News story

Border Force warning to smugglers and organised crime groups

This was published under the 2010 to 2015 Conservative and Liberal Democrat coalition government

Images released show the extreme lengths criminals will go to.

Opium in monkey statues
Opium in monkey statues

Carpets, confectionary and a chapatti oven are just some of the ways organised crime gangs have tried to smuggle drugs into the UK.

Releasing a range of images showing the lengths criminals will go to in their attempts to circumvent border controls, Border Force Director General Sir Charles Montgomery, warned would-be smugglers that Border Force officers have the skills and technology to catch them.

In 2012-13, Border Force met or exceeded its targets for the seizure and detection of Class A drugs. A total of 2.4 tonnes of cocaine and 445 kg of heroin were seized during this period.

Border Force Director General, Sir Charles Montgomery, said:

“As these pictures show, smugglers are trying increasingly sophisticated methods and we need to stay one step ahead. Fortunately our officers have seen virtually every trick in the book.

“Border Force is the first line of defence in protecting the UK from serious and organised crime. The skill and experience of our officers helps keep drugs and other illegal goods out of the country and off our streets.”

Opium monkeys

Last month an attempt to smuggle opium into the UK hidden inside two monkey statues was stopped by Border Force officers at the Coventry International Postal Hub. Each of the statues contained 1kg of the drug with a total street value of £20,000.

The class A drugs had been concealed within a consignment of statues flown to the UK from India. When Border Force officers examined the package they found three ceramic figurines – two monkeys and a bird. Bags containing a black tar-like substance, which later tested positive as opium, were found inside the hollow centres of both the monkey statues.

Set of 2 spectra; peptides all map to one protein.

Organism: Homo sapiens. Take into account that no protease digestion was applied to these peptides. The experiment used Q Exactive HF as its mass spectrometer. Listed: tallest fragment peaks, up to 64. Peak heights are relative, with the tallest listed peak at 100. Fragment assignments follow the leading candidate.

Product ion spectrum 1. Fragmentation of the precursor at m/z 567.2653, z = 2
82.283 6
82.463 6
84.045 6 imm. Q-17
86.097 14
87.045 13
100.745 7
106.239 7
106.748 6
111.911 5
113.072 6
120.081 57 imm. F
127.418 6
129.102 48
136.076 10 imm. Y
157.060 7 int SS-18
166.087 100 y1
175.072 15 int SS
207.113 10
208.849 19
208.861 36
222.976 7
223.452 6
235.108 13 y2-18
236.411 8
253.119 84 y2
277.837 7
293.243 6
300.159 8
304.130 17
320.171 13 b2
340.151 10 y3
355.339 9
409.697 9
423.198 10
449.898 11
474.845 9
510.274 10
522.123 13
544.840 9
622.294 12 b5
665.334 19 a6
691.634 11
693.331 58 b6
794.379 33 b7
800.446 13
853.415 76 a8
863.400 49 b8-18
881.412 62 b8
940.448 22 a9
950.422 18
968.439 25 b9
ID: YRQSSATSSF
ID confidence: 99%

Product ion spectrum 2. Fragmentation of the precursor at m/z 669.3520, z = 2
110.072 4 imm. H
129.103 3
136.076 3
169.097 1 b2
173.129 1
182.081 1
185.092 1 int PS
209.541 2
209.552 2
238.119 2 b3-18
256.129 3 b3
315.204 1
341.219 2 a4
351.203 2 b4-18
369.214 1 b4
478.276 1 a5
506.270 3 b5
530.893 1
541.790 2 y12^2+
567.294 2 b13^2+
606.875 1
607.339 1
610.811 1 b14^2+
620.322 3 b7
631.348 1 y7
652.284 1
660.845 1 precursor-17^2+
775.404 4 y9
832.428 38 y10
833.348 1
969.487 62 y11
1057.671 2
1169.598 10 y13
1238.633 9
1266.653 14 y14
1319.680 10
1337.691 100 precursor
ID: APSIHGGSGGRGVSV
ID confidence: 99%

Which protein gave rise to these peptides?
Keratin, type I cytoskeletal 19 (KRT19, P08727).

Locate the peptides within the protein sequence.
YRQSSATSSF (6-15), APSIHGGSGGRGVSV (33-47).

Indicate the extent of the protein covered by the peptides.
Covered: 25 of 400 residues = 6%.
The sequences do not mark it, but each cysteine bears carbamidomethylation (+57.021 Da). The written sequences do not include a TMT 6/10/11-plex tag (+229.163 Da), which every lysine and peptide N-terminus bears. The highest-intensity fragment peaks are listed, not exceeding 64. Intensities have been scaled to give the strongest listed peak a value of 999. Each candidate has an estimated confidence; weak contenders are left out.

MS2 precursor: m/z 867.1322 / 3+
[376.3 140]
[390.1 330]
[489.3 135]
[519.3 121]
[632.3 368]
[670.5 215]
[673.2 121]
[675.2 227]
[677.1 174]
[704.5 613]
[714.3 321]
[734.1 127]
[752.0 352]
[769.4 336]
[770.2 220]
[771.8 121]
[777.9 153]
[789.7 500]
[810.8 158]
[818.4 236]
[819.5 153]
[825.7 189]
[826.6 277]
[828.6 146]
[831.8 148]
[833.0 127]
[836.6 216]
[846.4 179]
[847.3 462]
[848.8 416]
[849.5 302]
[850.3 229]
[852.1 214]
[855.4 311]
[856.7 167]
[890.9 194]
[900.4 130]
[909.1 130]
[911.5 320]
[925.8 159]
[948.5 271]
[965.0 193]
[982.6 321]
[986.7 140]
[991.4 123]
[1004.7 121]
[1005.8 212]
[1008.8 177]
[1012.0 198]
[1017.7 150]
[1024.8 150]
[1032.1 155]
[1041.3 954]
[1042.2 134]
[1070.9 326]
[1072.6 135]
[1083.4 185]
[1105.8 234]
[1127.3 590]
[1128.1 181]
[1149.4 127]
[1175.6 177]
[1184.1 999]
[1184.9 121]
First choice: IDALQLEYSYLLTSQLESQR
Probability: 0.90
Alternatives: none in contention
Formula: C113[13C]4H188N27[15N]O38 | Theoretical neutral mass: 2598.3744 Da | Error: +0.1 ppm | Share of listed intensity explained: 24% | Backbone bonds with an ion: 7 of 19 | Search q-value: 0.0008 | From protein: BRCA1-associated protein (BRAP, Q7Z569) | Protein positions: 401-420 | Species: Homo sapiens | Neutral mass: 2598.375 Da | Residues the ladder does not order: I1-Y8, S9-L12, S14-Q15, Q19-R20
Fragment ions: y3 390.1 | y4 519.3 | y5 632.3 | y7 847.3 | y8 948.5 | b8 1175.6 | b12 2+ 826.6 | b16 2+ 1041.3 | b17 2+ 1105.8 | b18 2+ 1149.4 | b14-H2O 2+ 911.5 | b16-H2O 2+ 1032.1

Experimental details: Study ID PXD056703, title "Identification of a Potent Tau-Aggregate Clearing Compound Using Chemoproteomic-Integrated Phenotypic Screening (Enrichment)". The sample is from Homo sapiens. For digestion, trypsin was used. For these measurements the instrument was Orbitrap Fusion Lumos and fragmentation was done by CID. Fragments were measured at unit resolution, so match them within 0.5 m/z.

Cocaine wheelchair

A man from North West London was sentenced to three and a half years, in June 2012, for attempting to smuggle around £370,000 worth of cocaine into the UK hidden inside his wheelchair.

Daniel Roque Hall had flown to Heathrow Airport from Peru, via Paris Charles de Gaulle Airport. Swabs were taken from his wheelchair which showed to be positive for traces of drugs. An x-ray then revealed almost 3 kilos of high purity cocaine concealed within the removable leather seat of his wheelchair.

Drugs in rugs

In April this year, Border Force officers at Manchester Airport seized a large amount of heroin hidden inside a shipment of carpets.

The seizure officers became suspicious of a 46-piece consignment of hand-made knotted carpets that had arrived from Peshawar in Pakistan via Abu Dhabi. More than 50 kilos of heroin worth around £5 million was found making the haul one of the biggest ever drug seizures at Manchester Airport.

Cigarette waistcoats

In May 2013, two male passengers flying from Lithuania were stopped at Leeds Bradford Airport when officers became suspicious of their bulky and ill-fitting jackets. The men were carrying almost 30,000 cigarettes including thousands concealed in specially adapted waistcoats.

Iguanas in socks

In February this year two women flying from the Bahamas were stopped at Heathrow with 13 endangered iguanas stuffed into socks and hidden in their suitcase. Twelve survived the journey but one died in transit. San Salvador rock iguanas are such a rare species that there are only a few hundred left in existence. The two Romanian women were jailed for a year.

In 2012/13 Border Force officers made over 690 seizures under CITES (Convention on International Trade in Endangered Species of Wild Fauna and Flora) regulations, up from 516 the year before. Among the seizures were 326 ivory items and 93 live animals.

Published 7 August 2014